DNA evidence is used widely in criminal investigations and it has proved its weight in gold for proving people innocent or guilty or a crime. But how does this microscopic analysis actually do its job and how is it used in investigations?
First the DNA must be harvested from the crime scene and isolated from any other factors. Then the sample and the results must be processed. Lastly the results are compared to those found at the scene to see if they are or are not a match.
The results in a DNA test look similar to dark bands that form in columns. The bands in the columns must be identical to be considered a match in the crime scene investigation. The process of identifying a potential suspect from DNA is called DNA Profiling. This process is highly credible, as long as the sample is not contaminated at the scene.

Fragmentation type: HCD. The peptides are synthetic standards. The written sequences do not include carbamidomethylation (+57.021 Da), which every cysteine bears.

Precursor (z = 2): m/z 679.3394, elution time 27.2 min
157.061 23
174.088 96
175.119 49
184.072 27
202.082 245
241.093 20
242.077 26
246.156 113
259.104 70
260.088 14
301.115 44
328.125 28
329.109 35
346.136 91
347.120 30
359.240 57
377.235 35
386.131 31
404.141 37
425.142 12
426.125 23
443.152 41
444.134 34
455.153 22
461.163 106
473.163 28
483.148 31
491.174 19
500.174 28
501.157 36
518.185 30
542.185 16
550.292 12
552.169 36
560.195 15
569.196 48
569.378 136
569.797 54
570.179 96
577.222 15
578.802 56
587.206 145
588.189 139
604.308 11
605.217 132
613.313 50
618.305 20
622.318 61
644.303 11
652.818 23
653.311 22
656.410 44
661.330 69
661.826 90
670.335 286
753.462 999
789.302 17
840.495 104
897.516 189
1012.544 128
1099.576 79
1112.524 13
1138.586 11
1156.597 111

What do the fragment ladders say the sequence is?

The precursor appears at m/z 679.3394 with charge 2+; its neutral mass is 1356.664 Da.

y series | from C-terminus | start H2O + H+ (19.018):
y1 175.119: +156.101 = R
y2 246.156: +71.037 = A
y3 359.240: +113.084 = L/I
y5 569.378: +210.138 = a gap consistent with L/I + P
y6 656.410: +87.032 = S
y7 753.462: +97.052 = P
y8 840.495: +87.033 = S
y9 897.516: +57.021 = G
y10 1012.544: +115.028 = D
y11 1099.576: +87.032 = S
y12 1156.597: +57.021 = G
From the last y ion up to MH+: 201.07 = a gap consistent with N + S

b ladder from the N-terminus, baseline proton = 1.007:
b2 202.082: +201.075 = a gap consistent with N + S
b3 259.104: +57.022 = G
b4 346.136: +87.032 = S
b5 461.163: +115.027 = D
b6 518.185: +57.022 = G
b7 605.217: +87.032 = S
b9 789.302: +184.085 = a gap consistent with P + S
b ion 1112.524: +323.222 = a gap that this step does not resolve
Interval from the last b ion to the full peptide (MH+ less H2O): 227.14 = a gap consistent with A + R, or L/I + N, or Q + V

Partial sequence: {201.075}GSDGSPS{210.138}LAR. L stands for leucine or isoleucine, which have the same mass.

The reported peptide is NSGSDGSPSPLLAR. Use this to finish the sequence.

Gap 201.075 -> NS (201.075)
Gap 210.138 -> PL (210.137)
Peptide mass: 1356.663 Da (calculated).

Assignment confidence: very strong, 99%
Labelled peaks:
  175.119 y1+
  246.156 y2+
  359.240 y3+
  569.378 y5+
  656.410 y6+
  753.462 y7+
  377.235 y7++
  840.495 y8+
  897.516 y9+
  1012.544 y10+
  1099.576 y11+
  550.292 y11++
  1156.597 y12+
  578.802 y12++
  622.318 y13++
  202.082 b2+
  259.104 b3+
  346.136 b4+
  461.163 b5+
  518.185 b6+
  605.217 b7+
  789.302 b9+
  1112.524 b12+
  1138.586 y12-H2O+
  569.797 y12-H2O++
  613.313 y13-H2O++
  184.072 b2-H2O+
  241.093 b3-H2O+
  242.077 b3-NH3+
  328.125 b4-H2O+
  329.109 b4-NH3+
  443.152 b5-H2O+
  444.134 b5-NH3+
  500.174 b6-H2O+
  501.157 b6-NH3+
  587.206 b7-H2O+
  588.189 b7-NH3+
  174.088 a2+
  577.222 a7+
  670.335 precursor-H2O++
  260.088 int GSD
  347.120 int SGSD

In some investigations there may not be any immediate suspects, or the original suspects may have been ruled out. There is a database of DNA samples locally and state wide that officials may use to compare to. To find and match samples quickly the FBI developed Combined DNA Index System, or CODIS. Labs across the company can share and compare samples with each other.
DNA is located throughout a person’s body, there are plenty of things left at a crime scene that can help aid an investigation including: blood, saliva, perspiration, hair, teeth, mucus, and even fingernails. Most often DNA samples are collected from objects. Some of the most popular being: cigarettes, clothes, stamps, weapons, and cups.